Ford F-150s to Run on Nat Gas; BMW Launches All-Electric i3

by | Aug 1, 2013

Ford F-150 to Offer Ability to Run on Compressed Natural GasFord’s 2014 F-150 will give customers the option of a gaseous-fuel prep kit on its 3.7-liter V6 engine, making it capable of running on compressed natural gas or liquefied petroleum gas. The truck will be Ford’s eighth CNG/LPG vehicle, the automaker said.

The 2014 model, available this fall, will have a factory-installed, gaseous-fuel prep package that includes hardened valves, valve seats, pistons and rings so it can operate on either natural gas or gasoline through separate fuel systems.

The kit costs about $315, not including fuel tanks, fuel lines and unique fuel injectors, which a Ford-approved vehicle modifier must install. Upfits cost an estimated $7,500 to $9,500 depending on fuel tank capacity, Ford said.

The automaker estimates that the customers will see a return on investment in 24 to 36 months based on the fuel savings over unleaded regular fuel.

Ford said it expects to sell more than 15,000 CNG/LPG-prepped vehicles this year, and that it will be the only manufacturer with an available CNG/LPG-capable half-ton pickup. Depending on tank size, the vehicle can drive more than 750 miles on one tank of gas.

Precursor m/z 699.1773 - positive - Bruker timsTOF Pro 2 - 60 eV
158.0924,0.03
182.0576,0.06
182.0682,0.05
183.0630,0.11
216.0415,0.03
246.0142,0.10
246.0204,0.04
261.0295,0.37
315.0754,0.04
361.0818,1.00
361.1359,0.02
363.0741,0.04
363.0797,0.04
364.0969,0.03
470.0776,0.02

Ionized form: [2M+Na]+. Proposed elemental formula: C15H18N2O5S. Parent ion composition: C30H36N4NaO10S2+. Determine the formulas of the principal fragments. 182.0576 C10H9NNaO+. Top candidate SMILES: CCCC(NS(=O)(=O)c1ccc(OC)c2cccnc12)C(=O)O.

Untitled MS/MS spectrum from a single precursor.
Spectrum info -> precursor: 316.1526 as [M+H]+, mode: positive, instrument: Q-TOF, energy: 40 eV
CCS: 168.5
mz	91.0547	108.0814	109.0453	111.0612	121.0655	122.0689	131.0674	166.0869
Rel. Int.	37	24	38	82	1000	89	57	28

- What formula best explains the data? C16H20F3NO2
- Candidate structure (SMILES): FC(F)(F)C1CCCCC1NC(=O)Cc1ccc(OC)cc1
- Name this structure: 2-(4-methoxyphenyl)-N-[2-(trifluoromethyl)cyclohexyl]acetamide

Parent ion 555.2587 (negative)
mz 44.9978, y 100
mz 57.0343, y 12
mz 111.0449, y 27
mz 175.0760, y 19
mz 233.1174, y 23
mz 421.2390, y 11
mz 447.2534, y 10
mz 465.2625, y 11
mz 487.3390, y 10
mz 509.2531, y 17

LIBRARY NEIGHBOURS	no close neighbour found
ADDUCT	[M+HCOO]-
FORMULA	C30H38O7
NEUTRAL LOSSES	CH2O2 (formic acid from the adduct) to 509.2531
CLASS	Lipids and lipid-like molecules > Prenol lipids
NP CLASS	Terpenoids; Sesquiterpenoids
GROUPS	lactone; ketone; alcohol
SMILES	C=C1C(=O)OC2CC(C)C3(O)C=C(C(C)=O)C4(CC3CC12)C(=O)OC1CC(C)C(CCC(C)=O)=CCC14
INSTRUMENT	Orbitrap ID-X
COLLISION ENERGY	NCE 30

Meanwhile, BMW has introduced its new i3 electric car, available in European and US markets in fall 2013, and most other markets in the second quarter of 2014.

The car is the first product of the automaker’s new i sub-brand. The i3 is a purpose-built electric car, designed at the outset to incorporate an all-electric drive system rather than a converted design, the automaker said.

The passenger cell is constructed of carbon fiber reinforced plastic, which is 50 percent lighter than steel and 30 percent lighter than aluminum. The vehicle total weight is about 2,700 lbs, BMW said.

The drive module is 100 percent aluminum with a 22-kWh 450 lb., lithium-ion battery mounted in the rear close to the drive wheels. The car’s range is 80 to 100 miles per charge; recharging takes about three hours, and there is a fast-charge option available, BMW said.

Photo credit: Ford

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